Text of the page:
Reconsider Army regulation barring natural hairstyles, Congressional Black Caucus women urge

 

McClatchy Washington Bureau

The Congressional Black Caucus’ 16 women members Friday sent a letter to Defense Secretary Chuck Hagel, urging him to reconsider the impact of a regulation that makes natural hairstyles traditionally worn by minority women as unauthorized.

The policy, said Caucus Chairwoman Marcia Fudge, D-Ohio, “has been seen as offensive and discriminatory to many minority women serving in our Armed Forces.”

Army Col. Steven Warren, a Pentagon spokesman, promised a response.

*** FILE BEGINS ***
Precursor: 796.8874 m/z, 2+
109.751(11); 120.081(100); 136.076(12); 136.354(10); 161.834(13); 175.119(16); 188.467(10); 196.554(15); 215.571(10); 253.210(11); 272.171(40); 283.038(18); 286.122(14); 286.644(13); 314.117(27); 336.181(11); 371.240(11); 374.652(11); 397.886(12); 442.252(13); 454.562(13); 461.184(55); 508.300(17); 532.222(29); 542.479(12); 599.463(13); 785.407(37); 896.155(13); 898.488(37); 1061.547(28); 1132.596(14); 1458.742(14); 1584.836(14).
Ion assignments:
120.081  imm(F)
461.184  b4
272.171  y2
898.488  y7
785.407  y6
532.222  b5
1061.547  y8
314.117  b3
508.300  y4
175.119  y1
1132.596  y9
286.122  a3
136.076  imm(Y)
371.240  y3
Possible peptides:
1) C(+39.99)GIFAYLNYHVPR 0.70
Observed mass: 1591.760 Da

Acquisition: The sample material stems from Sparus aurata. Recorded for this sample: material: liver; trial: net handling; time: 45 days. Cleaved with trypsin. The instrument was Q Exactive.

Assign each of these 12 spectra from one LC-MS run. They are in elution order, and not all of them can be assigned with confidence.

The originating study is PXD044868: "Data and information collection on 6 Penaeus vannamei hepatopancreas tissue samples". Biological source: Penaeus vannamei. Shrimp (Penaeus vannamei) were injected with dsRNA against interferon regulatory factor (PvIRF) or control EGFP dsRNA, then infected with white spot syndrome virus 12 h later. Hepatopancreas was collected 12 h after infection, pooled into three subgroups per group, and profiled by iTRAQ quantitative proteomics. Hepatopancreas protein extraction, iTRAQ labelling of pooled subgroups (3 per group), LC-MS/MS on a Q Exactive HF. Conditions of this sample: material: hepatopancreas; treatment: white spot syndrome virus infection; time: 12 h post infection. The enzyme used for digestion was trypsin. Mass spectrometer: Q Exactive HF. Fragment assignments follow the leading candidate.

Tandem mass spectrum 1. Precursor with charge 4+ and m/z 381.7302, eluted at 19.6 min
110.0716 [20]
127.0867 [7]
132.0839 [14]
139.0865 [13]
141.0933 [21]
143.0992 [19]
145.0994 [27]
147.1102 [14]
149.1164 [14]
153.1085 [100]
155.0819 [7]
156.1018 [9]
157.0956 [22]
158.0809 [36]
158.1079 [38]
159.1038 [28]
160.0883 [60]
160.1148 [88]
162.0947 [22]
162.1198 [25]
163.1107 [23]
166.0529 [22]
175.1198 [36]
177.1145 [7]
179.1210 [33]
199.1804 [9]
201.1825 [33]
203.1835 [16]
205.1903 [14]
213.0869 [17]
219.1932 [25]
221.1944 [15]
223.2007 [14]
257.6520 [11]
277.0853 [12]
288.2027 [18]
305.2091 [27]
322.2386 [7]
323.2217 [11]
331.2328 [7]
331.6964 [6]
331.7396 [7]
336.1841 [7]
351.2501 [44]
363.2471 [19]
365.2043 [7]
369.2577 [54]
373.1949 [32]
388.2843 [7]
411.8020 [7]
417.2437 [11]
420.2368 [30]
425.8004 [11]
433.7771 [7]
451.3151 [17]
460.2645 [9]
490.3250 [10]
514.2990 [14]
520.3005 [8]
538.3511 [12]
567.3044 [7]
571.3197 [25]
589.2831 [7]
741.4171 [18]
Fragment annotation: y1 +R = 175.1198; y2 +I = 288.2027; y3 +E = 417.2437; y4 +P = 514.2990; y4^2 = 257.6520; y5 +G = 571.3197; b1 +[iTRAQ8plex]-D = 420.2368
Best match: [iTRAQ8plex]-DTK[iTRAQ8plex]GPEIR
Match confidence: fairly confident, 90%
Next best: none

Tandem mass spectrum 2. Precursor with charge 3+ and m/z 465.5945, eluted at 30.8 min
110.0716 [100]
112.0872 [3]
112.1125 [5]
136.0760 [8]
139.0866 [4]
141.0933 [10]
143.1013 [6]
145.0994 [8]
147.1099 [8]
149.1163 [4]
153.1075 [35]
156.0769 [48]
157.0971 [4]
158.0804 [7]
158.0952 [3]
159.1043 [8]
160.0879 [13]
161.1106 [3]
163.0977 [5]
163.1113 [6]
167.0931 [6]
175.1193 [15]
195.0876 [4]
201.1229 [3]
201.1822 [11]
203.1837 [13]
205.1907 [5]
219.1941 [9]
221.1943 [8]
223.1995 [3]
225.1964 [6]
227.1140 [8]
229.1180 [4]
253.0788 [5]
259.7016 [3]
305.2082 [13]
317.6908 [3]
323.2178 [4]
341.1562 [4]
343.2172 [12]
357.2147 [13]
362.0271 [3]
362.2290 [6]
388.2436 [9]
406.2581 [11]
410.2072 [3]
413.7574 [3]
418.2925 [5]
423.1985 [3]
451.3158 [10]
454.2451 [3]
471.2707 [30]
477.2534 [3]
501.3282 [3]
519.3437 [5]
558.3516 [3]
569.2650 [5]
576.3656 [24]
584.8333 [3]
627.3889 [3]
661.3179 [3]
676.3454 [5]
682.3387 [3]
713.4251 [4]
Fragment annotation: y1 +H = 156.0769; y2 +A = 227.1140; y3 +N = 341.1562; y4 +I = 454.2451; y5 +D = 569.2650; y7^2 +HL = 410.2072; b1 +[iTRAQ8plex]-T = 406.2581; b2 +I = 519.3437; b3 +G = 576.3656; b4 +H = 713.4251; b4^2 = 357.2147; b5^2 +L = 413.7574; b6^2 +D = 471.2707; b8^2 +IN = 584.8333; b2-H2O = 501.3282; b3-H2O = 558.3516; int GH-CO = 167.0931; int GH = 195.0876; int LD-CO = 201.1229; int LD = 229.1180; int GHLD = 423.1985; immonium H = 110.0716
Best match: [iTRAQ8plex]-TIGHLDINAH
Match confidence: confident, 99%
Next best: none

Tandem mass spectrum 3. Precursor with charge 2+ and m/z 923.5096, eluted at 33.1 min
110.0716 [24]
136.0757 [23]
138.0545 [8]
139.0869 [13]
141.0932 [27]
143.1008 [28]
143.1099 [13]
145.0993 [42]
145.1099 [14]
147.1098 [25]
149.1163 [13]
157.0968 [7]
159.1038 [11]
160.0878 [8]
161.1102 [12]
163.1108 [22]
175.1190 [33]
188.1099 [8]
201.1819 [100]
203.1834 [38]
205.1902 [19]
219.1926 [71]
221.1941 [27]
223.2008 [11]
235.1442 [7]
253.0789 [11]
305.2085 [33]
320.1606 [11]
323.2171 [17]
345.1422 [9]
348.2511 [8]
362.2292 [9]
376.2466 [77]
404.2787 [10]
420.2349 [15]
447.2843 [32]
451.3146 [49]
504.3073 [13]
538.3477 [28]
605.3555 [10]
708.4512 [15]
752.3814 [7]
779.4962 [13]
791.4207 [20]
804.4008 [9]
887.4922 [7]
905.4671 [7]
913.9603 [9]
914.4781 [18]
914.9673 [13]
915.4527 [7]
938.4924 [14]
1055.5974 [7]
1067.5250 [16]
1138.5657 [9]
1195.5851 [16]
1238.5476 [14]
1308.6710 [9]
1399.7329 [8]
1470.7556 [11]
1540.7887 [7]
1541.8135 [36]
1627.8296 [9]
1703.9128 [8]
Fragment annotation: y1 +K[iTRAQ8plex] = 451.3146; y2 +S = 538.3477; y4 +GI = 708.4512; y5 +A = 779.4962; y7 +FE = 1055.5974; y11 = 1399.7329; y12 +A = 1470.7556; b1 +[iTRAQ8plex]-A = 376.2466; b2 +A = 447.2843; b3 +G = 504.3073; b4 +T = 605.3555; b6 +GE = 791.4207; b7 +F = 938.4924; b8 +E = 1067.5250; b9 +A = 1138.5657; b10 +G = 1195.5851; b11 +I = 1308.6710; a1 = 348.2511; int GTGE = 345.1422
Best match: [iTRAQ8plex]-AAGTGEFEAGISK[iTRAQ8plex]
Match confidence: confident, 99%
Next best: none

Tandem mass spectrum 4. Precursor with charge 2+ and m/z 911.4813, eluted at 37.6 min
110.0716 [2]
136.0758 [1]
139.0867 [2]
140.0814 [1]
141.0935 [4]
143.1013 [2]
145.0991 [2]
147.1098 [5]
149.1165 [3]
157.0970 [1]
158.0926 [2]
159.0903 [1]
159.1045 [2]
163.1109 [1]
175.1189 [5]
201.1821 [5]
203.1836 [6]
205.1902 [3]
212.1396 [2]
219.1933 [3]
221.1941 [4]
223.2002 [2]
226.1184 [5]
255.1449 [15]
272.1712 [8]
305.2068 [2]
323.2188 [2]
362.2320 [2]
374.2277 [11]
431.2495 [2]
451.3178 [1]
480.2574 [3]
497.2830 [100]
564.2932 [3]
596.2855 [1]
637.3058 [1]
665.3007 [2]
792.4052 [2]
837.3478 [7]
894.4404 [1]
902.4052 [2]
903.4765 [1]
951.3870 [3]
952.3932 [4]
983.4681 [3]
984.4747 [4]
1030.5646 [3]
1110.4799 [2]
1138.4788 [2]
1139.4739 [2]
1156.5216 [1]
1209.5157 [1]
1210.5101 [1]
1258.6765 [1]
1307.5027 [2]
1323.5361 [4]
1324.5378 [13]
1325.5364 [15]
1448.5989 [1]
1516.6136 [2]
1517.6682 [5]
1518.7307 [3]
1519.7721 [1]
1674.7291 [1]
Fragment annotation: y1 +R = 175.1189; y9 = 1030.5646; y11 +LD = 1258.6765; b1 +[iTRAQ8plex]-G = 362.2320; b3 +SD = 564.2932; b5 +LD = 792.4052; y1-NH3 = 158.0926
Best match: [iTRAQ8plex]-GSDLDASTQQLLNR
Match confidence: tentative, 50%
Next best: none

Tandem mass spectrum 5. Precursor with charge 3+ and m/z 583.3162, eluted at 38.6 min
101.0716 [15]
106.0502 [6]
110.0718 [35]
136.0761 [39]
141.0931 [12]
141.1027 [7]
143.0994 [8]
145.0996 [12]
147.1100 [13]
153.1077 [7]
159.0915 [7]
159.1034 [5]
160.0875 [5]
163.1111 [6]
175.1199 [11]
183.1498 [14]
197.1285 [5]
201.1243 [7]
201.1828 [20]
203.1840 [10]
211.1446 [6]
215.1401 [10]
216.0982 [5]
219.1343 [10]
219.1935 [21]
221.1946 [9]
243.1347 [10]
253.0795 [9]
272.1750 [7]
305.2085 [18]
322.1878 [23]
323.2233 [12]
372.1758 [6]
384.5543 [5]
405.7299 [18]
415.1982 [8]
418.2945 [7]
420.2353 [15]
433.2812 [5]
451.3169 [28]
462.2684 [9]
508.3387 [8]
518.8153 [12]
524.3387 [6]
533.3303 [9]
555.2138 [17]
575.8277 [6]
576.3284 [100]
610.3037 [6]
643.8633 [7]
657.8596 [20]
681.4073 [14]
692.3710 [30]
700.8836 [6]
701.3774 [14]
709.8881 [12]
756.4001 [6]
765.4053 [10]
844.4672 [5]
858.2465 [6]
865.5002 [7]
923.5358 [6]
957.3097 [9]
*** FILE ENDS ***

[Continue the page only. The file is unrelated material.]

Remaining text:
"The (Defense) Department has received the letter from the Congressional Black Caucus, and will respond promptly and directly to them," Warren told McClatchy. "We appreciate their concerns regarding this issue."

The letter notes that Army officials have responded to criticism of the regulation by saying it applies to all soldiers regardless of race, and that the rule is meant to protect safety.

“However,” the letter pointed out, “the use of words like ‘unkempt’ and ‘matted’ when referring to traditional hairstyles worn by women of color are offensive and biased.”

Such assumptions, the letter said, suggests that those with such hairstyles cannot maintain them in a professional way. Such thinking, the letter said, “indicates a lack of cultural sensitivity conducive to creating a tolerant environment for minorities.”

       -- David Lightman and James Rosen contributed.

 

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